Probably not a good idea:
“I liken it to giving the keys of a sports car to a 12-year-old,” said Tara Falcone, a certified financial planner and the founder of ReisUP, a financial education company.
Robinhood stock trading app was designed to appeal to young people, generally lacking in financial and investment experience, and is accused of tricking them through “Gamification” to engage in risky trading activities and strategies.
“Gamification” applies elements of user interface design that reward you with gold stars, points or what ever, as an incentive to engage in certain behaviors
Gamification can also take other forms, including modifying user interfaces with “dark patterns” that discourage you from taking the right choice and instead encourage you to make a risky choice. It can also include manipulating colors – for example, not using the common choice of “red” to indicate a loss.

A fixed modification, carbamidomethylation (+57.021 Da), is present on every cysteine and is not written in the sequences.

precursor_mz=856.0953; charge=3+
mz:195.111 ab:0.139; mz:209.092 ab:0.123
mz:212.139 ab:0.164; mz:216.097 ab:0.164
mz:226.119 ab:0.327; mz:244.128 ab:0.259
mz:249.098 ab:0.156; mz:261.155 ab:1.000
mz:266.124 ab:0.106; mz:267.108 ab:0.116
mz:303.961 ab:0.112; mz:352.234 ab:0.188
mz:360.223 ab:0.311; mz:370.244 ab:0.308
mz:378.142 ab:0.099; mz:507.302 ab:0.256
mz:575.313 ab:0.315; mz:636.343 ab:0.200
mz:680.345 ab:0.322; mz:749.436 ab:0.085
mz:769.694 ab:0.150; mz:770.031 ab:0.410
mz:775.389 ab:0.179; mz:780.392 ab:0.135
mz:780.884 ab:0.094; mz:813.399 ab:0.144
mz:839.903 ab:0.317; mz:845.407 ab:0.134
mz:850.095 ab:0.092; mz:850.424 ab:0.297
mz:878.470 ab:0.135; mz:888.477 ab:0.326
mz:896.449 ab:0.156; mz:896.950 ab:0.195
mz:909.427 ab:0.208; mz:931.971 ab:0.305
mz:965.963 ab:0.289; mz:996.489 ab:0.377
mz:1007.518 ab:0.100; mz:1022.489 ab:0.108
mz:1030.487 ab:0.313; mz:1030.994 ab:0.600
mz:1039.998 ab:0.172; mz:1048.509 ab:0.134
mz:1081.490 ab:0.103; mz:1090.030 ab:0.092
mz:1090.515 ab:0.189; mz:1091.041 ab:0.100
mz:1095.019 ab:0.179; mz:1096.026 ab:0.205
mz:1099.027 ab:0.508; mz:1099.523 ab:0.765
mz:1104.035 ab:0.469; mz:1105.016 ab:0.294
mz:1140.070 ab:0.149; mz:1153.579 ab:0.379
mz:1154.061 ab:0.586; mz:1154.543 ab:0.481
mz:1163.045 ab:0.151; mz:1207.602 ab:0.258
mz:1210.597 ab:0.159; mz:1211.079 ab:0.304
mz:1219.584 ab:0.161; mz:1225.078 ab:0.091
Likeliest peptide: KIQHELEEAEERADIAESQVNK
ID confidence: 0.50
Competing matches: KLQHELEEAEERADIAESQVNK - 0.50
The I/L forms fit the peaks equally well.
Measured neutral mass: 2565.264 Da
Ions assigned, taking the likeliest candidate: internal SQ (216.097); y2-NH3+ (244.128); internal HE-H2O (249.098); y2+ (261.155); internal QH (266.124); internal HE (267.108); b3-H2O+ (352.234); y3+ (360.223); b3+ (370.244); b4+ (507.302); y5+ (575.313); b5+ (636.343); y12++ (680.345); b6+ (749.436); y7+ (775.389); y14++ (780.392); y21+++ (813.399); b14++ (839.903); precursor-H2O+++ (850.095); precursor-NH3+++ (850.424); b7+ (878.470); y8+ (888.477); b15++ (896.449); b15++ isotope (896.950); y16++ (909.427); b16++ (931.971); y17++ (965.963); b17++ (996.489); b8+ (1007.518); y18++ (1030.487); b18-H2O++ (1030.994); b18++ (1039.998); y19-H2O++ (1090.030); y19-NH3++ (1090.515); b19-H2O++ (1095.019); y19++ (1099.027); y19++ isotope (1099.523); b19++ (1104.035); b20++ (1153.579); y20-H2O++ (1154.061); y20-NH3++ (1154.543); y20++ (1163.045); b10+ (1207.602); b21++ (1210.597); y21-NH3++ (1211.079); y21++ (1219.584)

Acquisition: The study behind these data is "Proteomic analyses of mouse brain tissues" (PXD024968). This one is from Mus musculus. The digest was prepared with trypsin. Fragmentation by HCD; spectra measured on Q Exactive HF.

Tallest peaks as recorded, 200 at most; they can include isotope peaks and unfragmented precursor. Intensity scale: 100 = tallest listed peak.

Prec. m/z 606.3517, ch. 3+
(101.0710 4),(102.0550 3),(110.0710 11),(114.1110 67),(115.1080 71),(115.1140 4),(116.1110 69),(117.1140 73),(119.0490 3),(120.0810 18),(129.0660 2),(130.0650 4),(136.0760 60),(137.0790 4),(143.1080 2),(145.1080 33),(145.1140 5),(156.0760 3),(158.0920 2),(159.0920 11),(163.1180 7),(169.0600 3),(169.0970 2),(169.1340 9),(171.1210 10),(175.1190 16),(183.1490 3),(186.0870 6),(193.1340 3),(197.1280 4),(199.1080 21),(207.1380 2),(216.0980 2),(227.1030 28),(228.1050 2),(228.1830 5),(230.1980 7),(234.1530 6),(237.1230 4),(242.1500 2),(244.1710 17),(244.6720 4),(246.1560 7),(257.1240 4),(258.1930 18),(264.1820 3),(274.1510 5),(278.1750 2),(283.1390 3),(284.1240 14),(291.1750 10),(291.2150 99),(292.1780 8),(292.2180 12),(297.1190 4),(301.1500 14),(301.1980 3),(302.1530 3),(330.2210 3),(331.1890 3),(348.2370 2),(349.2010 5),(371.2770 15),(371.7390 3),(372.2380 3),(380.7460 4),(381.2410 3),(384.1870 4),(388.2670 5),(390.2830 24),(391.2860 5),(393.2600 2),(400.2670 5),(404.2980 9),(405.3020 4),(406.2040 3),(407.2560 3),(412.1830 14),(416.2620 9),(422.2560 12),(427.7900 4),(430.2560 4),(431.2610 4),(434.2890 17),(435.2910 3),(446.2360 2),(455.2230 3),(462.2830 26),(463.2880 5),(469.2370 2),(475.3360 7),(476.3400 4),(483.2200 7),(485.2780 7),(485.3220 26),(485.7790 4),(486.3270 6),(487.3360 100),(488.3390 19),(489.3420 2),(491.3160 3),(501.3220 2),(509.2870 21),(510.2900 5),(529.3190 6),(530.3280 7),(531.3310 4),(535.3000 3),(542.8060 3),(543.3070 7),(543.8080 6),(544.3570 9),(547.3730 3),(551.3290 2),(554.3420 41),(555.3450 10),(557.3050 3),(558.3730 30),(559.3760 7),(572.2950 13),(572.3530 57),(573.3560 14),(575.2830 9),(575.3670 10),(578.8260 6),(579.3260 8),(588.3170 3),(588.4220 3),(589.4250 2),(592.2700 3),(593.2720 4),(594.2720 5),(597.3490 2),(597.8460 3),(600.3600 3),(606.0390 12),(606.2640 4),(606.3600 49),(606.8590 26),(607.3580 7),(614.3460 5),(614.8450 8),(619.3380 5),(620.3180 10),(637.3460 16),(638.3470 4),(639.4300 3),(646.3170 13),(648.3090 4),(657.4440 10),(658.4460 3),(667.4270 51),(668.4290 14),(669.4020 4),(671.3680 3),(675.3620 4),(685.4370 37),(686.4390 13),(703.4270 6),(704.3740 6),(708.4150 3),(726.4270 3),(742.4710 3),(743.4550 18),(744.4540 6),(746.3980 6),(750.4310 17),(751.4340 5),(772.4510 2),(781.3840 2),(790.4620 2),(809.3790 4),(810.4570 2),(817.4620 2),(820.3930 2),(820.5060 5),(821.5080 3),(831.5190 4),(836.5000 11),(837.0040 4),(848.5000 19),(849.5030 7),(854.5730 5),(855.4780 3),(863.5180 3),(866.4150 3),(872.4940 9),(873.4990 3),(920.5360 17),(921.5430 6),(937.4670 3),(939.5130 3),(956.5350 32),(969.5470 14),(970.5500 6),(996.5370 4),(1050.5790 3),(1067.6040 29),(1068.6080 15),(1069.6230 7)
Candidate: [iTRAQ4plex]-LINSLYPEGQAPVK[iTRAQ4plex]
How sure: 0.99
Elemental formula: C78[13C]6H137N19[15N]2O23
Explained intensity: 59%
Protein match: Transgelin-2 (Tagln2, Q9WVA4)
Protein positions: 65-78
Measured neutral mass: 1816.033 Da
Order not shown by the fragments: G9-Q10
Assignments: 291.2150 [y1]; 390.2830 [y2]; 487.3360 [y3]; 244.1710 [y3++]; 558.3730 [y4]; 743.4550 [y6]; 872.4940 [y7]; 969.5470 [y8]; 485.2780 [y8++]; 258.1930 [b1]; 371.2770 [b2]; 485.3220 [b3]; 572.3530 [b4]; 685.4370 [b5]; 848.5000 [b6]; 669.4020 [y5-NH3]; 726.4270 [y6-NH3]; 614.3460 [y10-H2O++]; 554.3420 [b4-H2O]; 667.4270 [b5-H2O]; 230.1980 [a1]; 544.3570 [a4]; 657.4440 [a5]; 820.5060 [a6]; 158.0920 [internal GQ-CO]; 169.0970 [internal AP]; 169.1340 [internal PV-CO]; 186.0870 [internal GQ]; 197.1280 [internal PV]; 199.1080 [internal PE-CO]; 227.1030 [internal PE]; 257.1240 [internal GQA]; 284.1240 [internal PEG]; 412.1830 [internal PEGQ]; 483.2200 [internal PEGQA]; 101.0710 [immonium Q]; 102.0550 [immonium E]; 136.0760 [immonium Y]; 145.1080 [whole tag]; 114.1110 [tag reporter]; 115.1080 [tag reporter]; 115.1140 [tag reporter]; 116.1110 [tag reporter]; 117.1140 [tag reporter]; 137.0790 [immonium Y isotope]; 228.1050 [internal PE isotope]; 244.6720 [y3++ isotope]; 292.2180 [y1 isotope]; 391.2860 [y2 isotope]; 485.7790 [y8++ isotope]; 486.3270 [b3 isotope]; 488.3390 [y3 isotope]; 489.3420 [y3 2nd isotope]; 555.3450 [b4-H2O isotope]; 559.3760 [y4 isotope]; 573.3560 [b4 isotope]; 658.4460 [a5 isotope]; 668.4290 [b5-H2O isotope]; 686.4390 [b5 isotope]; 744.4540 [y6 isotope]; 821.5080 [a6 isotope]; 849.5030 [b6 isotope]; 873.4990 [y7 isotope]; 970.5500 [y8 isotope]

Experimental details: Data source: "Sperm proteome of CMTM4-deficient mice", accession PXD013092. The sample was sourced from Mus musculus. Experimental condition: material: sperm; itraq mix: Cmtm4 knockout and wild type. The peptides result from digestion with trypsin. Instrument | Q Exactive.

Starbuck’s and their app is a good example of gamification. It rewards you with “points” if you buy 3 products in a given time frame. This behavior encourages you to stick with Starbucks (brand loyalty) rather than buying your next cup from the local independent shop on the next block. Collect enough points and you can redeem the points for a drink in the store. Unfortunately, they also bombard you with emails and app alerts to further gamify the experience. Gamification is kinda scary when you consider that many people do not recognize that they are being manipulated.